Monthly Archives: March 2015

Android Studio – Failed to Sync Gradle project – Fix

Matching SDK versions identified in build.gradle (Module: app) with the SDK versions you have installed via SDK Manager, then “Sync Now”, will fix most Android Studio build errors.

Common Android Studio build errors:

  • Failed to Sync Gradle project
  • Failed to find target android-21
  • Install missing platform(s) and sync project

If you’re building / running someone else’s project that you’ve cloned from Github likely you’ll run into build errors in Android Studio.

Most Android Studio project build errors can be fixed in one file: /project/app/build.gradle

There are multiple Gradle build files, frustratingly named build.gradle.  You want the build.gradle (Module: app) Gradle file.

Here’s a typical Gradle build.gradle file

android {
 compileSdkVersion 21
 buildToolsVersion "21.1.2"

 defaultConfig {
 applicationId "com.domain.appname"
 minSdkVersion 18
 targetSdkVersion 21
 versionCode 1
 versionName "1.0"
 buildTypes {
 release {
 minifyEnabled false
 proguardFiles getDefaultProguardFile('proguard-android.txt'), ''

dependencies {
 compile fileTree(dir: 'libs', include: ['*.jar'])
 compile ''

Starting from the top of build.gradle file and moving down,

  • compileSdkVersion
    • This number should not be higher than the highest SDK version you have installed via SDK Manager.  You can scroll through SDK Manager looking for SDK Platform entries, checking the API # (18 in the screenshot) and the Status – Installed:
  • buildToolsVersion
    • This line in your build.gradle should be set to the latest Android SDK build-tools version you have installed, not a revision/version that matches your target SDK.  Again, the build tools version # is not related to your SDK version #.  In general you want to install and use the latest build tools version.
    • Visible in SDK Manager here:
  • targetSdkVersion
    • This should generally be the same as your compileSdkVersion
  • dependencies
    • Here is where support libraries are identified / referenced.
    • Note: If you don’t specifically need libraries from the support library, such as Support FragmentActivity, remove the reference! Comment out (double forward slash //) these libraries or delete the line entirely.
    • Example:
      compile ''
    • A version # suffix is used when identifying the support library, which comes after the colon (21.0.3 in above example).  This specifies the version of the support library, not your SDK version.  Revisions of the support library are listed here.  Generally you’ll want to use the latest unless you specifically need to use previous versions of methods/functions in older support library revisions.
    • In SDK Manager, you want to ensure you have Support Repository installed.
    • Android Studio uses the Support Repository, not the Support Library (which I assume is for Eclipse projects).  Make sure you have the Support Repository installed.  Generally you’ll want this library updated to the latest version, so update it within SDK Manager when you see an update is available.
  • After correcting version numbers in build.gradle, Android Studio will request you Sync with the following message:
    • Gradle files have changed since last project sync.  A project sync may be necessary for the IDE to work properly.  Sync Now.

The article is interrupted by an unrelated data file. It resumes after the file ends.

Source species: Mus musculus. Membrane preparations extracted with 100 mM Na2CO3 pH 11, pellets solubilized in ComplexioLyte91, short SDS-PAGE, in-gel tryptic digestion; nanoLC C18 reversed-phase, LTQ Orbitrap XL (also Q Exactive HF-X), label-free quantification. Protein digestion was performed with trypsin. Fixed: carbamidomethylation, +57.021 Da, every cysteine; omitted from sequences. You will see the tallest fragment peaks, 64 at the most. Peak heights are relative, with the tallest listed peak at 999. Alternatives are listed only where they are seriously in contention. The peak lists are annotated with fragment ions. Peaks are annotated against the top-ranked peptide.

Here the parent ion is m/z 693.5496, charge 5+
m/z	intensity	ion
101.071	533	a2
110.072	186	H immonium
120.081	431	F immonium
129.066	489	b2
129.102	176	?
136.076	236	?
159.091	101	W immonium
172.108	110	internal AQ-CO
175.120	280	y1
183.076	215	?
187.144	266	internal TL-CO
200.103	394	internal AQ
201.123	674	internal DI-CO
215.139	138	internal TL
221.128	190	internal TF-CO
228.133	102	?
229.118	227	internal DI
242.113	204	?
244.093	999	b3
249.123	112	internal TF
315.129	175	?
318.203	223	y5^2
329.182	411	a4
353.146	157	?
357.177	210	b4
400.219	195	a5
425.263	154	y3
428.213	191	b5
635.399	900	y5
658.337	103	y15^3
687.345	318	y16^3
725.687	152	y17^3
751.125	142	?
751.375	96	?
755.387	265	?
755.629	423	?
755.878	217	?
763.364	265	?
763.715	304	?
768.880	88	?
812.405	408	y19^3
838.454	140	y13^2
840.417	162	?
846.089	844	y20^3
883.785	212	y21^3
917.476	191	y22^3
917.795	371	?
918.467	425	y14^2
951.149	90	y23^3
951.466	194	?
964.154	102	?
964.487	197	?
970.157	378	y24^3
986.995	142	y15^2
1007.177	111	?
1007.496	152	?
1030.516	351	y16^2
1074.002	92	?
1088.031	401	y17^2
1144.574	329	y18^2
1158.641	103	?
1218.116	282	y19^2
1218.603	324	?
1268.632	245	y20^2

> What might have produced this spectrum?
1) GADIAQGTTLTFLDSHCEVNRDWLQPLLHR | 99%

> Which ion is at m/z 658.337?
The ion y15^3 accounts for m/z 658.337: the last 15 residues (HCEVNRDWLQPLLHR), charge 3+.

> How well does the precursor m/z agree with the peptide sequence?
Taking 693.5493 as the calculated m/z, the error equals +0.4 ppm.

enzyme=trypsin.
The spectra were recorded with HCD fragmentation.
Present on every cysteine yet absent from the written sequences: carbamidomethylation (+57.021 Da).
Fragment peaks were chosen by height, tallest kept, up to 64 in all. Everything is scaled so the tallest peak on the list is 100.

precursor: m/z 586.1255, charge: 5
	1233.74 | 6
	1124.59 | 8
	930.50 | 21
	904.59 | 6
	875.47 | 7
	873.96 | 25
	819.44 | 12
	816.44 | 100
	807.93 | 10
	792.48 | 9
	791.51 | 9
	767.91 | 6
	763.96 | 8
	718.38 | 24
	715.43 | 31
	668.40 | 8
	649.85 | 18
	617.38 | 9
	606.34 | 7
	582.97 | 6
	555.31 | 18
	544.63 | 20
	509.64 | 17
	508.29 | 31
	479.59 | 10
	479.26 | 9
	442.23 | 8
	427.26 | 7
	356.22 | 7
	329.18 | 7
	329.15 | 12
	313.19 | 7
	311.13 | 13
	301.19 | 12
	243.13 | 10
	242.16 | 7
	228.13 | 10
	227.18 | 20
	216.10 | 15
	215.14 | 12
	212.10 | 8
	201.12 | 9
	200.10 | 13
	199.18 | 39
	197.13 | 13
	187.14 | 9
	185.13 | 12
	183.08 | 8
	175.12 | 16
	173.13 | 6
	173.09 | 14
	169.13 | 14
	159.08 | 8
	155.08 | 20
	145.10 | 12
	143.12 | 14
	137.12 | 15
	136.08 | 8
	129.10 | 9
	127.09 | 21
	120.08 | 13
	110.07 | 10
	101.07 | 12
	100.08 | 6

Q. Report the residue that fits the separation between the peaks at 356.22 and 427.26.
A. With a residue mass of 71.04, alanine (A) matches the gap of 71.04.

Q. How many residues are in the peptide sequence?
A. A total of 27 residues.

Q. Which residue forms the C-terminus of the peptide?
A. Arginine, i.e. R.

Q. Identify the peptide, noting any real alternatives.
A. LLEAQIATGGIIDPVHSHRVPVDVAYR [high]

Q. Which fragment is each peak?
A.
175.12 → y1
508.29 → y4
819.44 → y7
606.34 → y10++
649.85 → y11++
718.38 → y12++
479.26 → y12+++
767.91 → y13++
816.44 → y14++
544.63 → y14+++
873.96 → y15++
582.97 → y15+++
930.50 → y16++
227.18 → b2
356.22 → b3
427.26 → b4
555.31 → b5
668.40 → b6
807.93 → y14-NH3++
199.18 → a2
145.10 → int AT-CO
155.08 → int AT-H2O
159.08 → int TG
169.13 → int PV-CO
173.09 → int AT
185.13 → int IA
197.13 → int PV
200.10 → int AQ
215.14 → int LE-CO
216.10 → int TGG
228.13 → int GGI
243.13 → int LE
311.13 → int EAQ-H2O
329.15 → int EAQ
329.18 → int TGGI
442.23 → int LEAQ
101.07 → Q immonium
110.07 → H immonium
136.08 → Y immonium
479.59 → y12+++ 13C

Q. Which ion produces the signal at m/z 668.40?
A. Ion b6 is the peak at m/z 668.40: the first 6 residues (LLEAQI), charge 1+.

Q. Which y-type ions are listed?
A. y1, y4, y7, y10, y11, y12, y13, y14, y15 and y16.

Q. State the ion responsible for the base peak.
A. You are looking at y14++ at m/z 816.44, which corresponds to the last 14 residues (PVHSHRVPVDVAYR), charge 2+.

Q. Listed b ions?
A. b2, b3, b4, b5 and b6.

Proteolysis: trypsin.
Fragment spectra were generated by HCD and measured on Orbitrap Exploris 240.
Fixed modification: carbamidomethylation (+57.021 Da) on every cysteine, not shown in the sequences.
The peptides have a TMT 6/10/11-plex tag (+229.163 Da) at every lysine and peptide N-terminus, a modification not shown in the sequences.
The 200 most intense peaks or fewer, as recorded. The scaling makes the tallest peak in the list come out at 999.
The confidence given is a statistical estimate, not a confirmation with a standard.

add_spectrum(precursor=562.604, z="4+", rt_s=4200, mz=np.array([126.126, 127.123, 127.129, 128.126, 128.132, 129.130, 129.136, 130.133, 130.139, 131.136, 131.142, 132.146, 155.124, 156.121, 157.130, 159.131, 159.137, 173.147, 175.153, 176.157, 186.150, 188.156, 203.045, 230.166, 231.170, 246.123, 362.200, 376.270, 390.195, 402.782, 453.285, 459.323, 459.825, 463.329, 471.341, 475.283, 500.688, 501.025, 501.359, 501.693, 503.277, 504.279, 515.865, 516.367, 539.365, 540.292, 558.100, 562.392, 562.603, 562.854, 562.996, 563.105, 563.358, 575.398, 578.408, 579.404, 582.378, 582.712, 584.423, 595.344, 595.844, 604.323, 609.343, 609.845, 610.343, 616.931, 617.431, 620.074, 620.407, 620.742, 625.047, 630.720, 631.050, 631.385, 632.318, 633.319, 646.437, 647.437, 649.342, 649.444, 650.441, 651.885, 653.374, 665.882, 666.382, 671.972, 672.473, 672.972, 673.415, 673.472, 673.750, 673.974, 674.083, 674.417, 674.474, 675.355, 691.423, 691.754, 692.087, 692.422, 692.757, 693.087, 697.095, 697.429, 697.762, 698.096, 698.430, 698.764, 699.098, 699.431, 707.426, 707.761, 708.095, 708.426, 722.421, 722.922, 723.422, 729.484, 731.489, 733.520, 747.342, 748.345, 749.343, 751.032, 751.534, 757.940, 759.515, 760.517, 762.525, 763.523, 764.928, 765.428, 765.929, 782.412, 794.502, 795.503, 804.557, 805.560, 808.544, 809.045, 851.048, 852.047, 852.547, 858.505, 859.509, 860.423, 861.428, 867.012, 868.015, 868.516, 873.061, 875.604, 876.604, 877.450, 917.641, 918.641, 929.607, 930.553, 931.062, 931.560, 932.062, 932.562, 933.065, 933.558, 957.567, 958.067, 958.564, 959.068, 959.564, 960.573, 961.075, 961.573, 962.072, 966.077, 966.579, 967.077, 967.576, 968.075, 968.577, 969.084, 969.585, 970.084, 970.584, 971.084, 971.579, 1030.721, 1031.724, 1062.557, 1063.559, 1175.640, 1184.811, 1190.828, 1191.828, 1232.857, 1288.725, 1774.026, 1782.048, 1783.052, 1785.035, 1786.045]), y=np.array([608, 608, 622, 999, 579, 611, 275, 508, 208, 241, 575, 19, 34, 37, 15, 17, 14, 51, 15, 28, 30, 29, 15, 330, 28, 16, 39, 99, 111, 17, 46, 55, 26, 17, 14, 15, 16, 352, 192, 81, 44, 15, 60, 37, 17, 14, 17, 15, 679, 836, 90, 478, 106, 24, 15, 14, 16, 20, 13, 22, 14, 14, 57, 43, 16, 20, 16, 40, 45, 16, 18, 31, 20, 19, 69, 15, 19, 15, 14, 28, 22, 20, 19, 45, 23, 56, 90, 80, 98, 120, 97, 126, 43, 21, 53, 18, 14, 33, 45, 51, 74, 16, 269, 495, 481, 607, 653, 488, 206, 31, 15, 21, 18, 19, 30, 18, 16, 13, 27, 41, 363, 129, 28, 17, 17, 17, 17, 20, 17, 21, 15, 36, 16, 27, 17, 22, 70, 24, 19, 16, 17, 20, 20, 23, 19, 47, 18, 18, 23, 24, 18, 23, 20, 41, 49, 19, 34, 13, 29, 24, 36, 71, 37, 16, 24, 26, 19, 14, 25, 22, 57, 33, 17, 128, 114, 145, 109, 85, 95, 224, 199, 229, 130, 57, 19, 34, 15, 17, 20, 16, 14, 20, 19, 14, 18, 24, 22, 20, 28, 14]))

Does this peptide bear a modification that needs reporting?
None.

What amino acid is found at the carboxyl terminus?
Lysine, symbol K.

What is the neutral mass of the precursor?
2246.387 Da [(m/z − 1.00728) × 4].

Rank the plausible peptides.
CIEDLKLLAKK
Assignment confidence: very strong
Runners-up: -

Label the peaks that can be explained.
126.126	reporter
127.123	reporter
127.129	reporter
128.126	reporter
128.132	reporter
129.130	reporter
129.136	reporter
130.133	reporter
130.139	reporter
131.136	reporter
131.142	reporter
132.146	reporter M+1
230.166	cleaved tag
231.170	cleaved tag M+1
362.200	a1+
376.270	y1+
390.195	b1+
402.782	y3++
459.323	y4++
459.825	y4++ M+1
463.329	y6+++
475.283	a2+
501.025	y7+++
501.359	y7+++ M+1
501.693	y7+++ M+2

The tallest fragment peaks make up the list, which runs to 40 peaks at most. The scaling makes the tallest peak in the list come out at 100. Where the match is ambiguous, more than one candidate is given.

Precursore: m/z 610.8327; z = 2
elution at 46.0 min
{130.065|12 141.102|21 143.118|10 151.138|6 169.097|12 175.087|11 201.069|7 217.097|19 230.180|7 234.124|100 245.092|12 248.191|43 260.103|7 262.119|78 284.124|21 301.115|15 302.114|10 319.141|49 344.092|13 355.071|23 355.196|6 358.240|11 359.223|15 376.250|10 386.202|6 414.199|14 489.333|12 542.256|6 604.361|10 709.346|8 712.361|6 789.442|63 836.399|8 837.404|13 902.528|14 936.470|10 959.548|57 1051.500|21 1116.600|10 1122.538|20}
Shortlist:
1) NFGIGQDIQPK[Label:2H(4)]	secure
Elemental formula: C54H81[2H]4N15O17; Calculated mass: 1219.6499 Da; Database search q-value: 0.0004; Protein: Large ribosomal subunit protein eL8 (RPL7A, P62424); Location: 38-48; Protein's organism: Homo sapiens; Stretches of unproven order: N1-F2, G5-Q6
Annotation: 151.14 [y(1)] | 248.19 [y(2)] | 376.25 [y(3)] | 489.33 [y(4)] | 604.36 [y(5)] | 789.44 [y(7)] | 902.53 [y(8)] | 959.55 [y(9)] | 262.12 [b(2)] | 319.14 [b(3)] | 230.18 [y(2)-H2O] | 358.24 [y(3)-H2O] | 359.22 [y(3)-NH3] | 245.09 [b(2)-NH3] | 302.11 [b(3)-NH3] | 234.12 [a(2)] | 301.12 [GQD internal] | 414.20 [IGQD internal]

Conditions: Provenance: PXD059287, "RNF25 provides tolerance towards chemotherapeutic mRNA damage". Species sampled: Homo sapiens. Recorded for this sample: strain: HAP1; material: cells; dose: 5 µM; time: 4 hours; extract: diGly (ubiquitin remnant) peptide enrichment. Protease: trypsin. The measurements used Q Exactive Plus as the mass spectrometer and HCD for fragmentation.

• Click the blue Sync Now link to sync your project.
  • After sync try building your project using Cmd + F9 (Control + F9 for Windows).  Hopefully the Android Studio project builds without errors.
  • If all goes well, you see a tiny completion message, bottom left corner saying: Gradle build finished in 2 sec.
  • If things go wrong, the Messages window will pop-up showing the error
  • Language Level Changed – Answer Yes

Android Studio Git Clone Push Pull Repository

For personal development in Android Studio, using BitBucket as remote repository here’s my VCS workflow using Git.

Android Studio VCS setup for untracked project:

  • VCS -> Import into Version Control
  • Create Git Repository
  • Add files & directories to track in Git, using File Explorer (left window)
    • Since these are personal private projects, git add all Android Studio files except:
      • /build
      • /app/build
      • External Libraries (these will be pulled in via Gradle upon sync/build)
    • Create a .gitignore file in the project root.  Add lines for /build and /app/build
    • VCS (menu) -> Commit Changes
      • this performs an initial commit, now we’re ready to add a remote repo & push
  • Create a repository at BitBucket, GitHub or wherever
  • get address of repository from remote git repository (top right corner HTTPS URL of repository overview page)
  • in Android Studio Terminal (bottom left in tools window), run the following command (replace username & repo-name with values from your repository)
    • git remote add origin
    • git push -u origin –all
  • Repository at remote location is now synced with local project.
  • For future commits, do Commit and Push to keep remote repository up-to-date

Clone Android Studio project from remote repository

  • From the remote repository web interface, Fork the repository with a new name
  • From Android Studio startup dialog choose:
    • Check out project from Version Control
  • Choose Git for BitBucket, Github for Github
  • In the Clone Repository dialog, Grab the forked repository URL from the web interface of Github or BitBucket (Overview page), paste into Vcs Repository URL field
  • Change Parent Directory if needed (usually not required)
  • Enter a directory name of your choosing
  • Click Clone button
  • Android Studio will pull files and clone the repository, ready for work
  • You’re done, add / edit / Commit + Push as usual
  • Likely you’ll get a dialog asking to add project-name.iml file.  I add it.